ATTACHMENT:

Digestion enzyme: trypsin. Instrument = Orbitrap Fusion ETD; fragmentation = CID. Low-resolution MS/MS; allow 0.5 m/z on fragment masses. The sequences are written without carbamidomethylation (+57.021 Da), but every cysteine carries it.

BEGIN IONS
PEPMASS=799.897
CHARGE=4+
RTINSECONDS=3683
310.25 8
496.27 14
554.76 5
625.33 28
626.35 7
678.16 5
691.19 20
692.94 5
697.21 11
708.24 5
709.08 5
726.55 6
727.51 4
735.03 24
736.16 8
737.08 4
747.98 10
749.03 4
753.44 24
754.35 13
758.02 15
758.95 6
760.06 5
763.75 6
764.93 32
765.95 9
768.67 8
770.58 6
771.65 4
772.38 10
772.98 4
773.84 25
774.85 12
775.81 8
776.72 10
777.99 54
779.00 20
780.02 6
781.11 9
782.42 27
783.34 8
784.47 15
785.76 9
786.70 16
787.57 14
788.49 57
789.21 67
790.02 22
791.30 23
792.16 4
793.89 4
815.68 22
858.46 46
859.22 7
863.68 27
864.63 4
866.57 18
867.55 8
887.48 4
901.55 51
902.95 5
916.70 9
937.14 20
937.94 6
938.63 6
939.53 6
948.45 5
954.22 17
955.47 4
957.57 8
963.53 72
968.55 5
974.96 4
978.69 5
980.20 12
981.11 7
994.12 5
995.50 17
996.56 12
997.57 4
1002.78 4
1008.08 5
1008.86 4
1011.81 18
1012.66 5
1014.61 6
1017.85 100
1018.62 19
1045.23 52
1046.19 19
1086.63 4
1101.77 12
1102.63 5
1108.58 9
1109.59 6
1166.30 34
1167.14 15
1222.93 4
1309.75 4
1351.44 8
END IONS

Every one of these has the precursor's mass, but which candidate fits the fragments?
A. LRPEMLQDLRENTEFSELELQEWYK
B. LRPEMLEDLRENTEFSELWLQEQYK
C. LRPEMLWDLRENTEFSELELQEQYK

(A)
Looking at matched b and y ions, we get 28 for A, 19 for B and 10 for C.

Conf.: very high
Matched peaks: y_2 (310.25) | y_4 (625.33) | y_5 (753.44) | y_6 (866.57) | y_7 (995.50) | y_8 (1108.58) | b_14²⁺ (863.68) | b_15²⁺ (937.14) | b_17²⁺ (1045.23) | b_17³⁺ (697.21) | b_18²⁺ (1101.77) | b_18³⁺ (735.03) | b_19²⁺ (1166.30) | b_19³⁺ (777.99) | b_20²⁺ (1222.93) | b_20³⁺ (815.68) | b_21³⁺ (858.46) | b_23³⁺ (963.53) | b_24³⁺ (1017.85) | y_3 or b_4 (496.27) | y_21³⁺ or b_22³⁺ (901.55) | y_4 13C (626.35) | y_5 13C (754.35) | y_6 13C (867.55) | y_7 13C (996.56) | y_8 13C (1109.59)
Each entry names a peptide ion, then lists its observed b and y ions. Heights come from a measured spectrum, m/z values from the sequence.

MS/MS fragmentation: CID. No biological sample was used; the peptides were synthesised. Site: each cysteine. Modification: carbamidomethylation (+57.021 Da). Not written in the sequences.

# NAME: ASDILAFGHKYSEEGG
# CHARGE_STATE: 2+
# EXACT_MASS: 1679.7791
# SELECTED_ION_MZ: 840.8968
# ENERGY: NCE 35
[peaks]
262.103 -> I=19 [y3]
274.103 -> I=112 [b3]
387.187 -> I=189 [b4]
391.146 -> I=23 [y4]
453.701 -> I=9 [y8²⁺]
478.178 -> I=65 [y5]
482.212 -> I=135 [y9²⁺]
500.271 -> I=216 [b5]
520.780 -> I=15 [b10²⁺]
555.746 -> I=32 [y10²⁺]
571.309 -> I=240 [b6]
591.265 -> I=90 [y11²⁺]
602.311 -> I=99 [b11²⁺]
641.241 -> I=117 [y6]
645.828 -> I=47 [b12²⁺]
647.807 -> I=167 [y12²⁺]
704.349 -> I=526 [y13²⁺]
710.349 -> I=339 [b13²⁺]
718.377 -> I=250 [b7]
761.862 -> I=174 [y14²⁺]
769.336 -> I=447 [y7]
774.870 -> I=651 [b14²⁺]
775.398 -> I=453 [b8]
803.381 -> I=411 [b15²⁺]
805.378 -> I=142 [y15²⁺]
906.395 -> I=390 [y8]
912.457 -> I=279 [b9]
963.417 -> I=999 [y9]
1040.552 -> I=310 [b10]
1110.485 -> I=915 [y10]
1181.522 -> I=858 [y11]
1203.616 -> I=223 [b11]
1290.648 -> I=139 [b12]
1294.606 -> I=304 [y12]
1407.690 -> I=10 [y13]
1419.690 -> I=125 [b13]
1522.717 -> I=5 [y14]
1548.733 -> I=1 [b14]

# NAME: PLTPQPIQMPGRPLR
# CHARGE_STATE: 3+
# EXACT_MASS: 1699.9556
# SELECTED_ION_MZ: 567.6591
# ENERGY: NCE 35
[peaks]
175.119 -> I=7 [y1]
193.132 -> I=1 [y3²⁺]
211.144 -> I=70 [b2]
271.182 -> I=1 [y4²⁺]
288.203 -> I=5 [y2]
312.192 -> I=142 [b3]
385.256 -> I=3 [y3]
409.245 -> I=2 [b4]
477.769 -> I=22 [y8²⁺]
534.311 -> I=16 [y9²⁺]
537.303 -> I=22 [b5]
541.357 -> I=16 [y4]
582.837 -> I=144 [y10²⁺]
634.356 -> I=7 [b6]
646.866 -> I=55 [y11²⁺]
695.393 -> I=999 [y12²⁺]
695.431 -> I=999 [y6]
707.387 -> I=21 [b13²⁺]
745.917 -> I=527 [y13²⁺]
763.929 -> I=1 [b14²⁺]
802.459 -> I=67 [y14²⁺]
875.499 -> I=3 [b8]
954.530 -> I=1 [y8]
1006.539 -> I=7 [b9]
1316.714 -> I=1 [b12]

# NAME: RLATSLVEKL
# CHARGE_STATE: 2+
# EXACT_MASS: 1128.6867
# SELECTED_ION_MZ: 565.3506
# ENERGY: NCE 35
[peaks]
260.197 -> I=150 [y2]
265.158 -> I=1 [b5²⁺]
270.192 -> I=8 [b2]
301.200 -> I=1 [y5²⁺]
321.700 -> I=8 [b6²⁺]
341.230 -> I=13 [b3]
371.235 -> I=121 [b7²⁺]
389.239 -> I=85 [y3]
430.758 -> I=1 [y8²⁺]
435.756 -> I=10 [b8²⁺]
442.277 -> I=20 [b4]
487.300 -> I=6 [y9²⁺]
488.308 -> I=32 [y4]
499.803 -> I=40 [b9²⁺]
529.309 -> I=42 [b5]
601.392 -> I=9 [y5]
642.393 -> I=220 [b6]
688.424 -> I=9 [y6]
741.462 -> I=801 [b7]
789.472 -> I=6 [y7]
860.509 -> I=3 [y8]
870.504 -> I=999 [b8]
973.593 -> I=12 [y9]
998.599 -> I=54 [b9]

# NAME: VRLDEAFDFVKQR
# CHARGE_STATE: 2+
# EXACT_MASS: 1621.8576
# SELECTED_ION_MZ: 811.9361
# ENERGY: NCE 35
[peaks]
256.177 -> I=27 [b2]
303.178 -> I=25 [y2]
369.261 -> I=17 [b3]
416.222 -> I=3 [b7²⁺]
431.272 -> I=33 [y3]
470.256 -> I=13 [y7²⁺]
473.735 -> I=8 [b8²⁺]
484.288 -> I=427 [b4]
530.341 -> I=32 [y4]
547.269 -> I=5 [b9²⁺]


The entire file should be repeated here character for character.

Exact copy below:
Digestion enzyme: trypsin. Instrument = Orbitrap Fusion ETD; fragmentation = CID. Low-resolution MS/MS; allow 0.5 m/z on fragment masses. The sequences are written without carbamidomethylation (+57.021 Da), but every cysteine carries it.

BEGIN IONS
PEPMASS=799.897
CHARGE=4+
RTINSECONDS=3683
310.25 8
496.27 14
554.76 5
625.33 28
626.35 7
678.16 5
691.19 20
692.94 5
697.21 11
708.24 5
709.08 5
726.55 6
727.51 4
735.03 24
736.16 8
737.08 4
747.98 10
749.03 4
753.44 24
754.35 13
758.02 15
758.95 6
760.06 5
763.75 6
764.93 32
765.95 9
768.67 8
770.58 6
771.65 4
772.38 10
772.98 4
773.84 25
774.85 12
775.81 8
776.72 10
777.99 54
779.00 20
780.02 6
781.11 9
782.42 27
783.34 8
784.47 15
785.76 9
786.70 16
787.57 14
788.49 57
789.21 67
790.02 22
791.30 23
792.16 4
793.89 4
815.68 22
858.46 46
859.22 7
863.68 27
864.63 4
866.57 18
867.55 8
887.48 4
901.55 51
902.95 5
916.70 9
937.14 20
937.94 6
938.63 6
939.53 6
948.45 5
954.22 17
955.47 4
957.57 8
963.53 72
968.55 5
974.96 4
978.69 5
980.20 12
981.11 7
994.12 5
995.50 17
996.56 12
997.57 4
1002.78 4
1008.08 5
1008.86 4
1011.81 18
1012.66 5
1014.61 6
1017.85 100
1018.62 19
1045.23 52
1046.19 19
1086.63 4
1101.77 12
1102.63 5
1108.58 9
1109.59 6
1166.30 34
1167.14 15
1222.93 4
1309.75 4
1351.44 8
END IONS

Every one of these has the precursor's mass, but which candidate fits the fragments?
A. LRPEMLQDLRENTEFSELELQEWYK
B. LRPEMLEDLRENTEFSELWLQEQYK
C. LRPEMLWDLRENTEFSELELQEQYK

(A)
Looking at matched b and y ions, we get 28 for A, 19 for B and 10 for C.

Conf.: very high
Matched peaks: y_2 (310.25) | y_4 (625.33) | y_5 (753.44) | y_6 (866.57) | y_7 (995.50) | y_8 (1108.58) | b_14²⁺ (863.68) | b_15²⁺ (937.14) | b_17²⁺ (1045.23) | b_17³⁺ (697.21) | b_18²⁺ (1101.77) | b_18³⁺ (735.03) | b_19²⁺ (1166.30) | b_19³⁺ (777.99) | b_20²⁺ (1222.93) | b_20³⁺ (815.68) | b_21³⁺ (858.46) | b_23³⁺ (963.53) | b_24³⁺ (1017.85) | y_3 or b_4 (496.27) | y_21³⁺ or b_22³⁺ (901.55) | y_4 13C (626.35) | y_5 13C (754.35) | y_6 13C (867.55) | y_7 13C (996.56) | y_8 13C (1109.59)
Each entry names a peptide ion, then lists its observed b and y ions. Heights come from a measured spectrum, m/z values from the sequence.

MS/MS fragmentation: CID. No biological sample was used; the peptides were synthesised. Site: each cysteine. Modification: carbamidomethylation (+57.021 Da). Not written in the sequences.

# NAME: ASDILAFGHKYSEEGG
# CHARGE_STATE: 2+
# EXACT_MASS: 1679.7791
# SELECTED_ION_MZ: 840.8968
# ENERGY: NCE 35
[peaks]
262.103 -> I=19 [y3]
274.103 -> I=112 [b3]
387.187 -> I=189 [b4]
391.146 -> I=23 [y4]
453.701 -> I=9 [y8²⁺]
478.178 -> I=65 [y5]
482.212 -> I=135 [y9²⁺]
500.271 -> I=216 [b5]
520.780 -> I=15 [b10²⁺]
555.746 -> I=32 [y10²⁺]
571.309 -> I=240 [b6]
591.265 -> I=90 [y11²⁺]
602.311 -> I=99 [b11²⁺]
641.241 -> I=117 [y6]
645.828 -> I=47 [b12²⁺]
647.807 -> I=167 [y12²⁺]
704.349 -> I=526 [y13²⁺]
710.349 -> I=339 [b13²⁺]
718.377 -> I=250 [b7]
761.862 -> I=174 [y14²⁺]
769.336 -> I=447 [y7]
774.870 -> I=651 [b14²⁺]
775.398 -> I=453 [b8]
803.381 -> I=411 [b15²⁺]
805.378 -> I=142 [y15²⁺]
906.395 -> I=390 [y8]
912.457 -> I=279 [b9]
963.417 -> I=999 [y9]
1040.552 -> I=310 [b10]
1110.485 -> I=915 [y10]
1181.522 -> I=858 [y11]
1203.616 -> I=223 [b11]
1290.648 -> I=139 [b12]
1294.606 -> I=304 [y12]
1407.690 -> I=10 [y13]
1419.690 -> I=125 [b13]
1522.717 -> I=5 [y14]
1548.733 -> I=1 [b14]

# NAME: PLTPQPIQMPGRPLR
# CHARGE_STATE: 3+
# EXACT_MASS: 1699.9556
# SELECTED_ION_MZ: 567.6591
# ENERGY: NCE 35
[peaks]
175.119 -> I=7 [y1]
193.132 -> I=1 [y3²⁺]
211.144 -> I=70 [b2]
271.182 -> I=1 [y4²⁺]
288.203 -> I=5 [y2]
312.192 -> I=142 [b3]
385.256 -> I=3 [y3]
409.245 -> I=2 [b4]
477.769 -> I=22 [y8²⁺]
534.311 -> I=16 [y9²⁺]
537.303 -> I=22 [b5]
541.357 -> I=16 [y4]
582.837 -> I=144 [y10²⁺]
634.356 -> I=7 [b6]
646.866 -> I=55 [y11²⁺]
695.393 -> I=999 [y12²⁺]
695.431 -> I=999 [y6]
707.387 -> I=21 [b13²⁺]
745.917 -> I=527 [y13²⁺]
763.929 -> I=1 [b14²⁺]
802.459 -> I=67 [y14²⁺]
875.499 -> I=3 [b8]
954.530 -> I=1 [y8]
1006.539 -> I=7 [b9]
1316.714 -> I=1 [b12]

# NAME: RLATSLVEKL
# CHARGE_STATE: 2+
# EXACT_MASS: 1128.6867
# SELECTED_ION_MZ: 565.3506
# ENERGY: NCE 35
[peaks]
260.197 -> I=150 [y2]
265.158 -> I=1 [b5²⁺]
270.192 -> I=8 [b2]
301.200 -> I=1 [y5²⁺]
321.700 -> I=8 [b6²⁺]
341.230 -> I=13 [b3]
371.235 -> I=121 [b7²⁺]
389.239 -> I=85 [y3]
430.758 -> I=1 [y8²⁺]
435.756 -> I=10 [b8²⁺]
442.277 -> I=20 [b4]
487.300 -> I=6 [y9²⁺]
488.308 -> I=32 [y4]
499.803 -> I=40 [b9²⁺]
529.309 -> I=42 [b5]
601.392 -> I=9 [y5]
642.393 -> I=220 [b6]
688.424 -> I=9 [y6]
741.462 -> I=801 [b7]
789.472 -> I=6 [y7]
860.509 -> I=3 [y8]
870.504 -> I=999 [b8]
973.593 -> I=12 [y9]
998.599 -> I=54 [b9]

# NAME: VRLDEAFDFVKQR
# CHARGE_STATE: 2+
# EXACT_MASS: 1621.8576
# SELECTED_ION_MZ: 811.9361
# ENERGY: NCE 35
[peaks]
256.177 -> I=27 [b2]
303.178 -> I=25 [y2]
369.261 -> I=17 [b3]
416.222 -> I=3 [b7²⁺]
431.272 -> I=33 [y3]
470.256 -> I=13 [y7²⁺]
473.735 -> I=8 [b8²⁺]
484.288 -> I=427 [b4]
530.341 -> I=32 [y4]
547.269 -> I=5 [b9²⁺]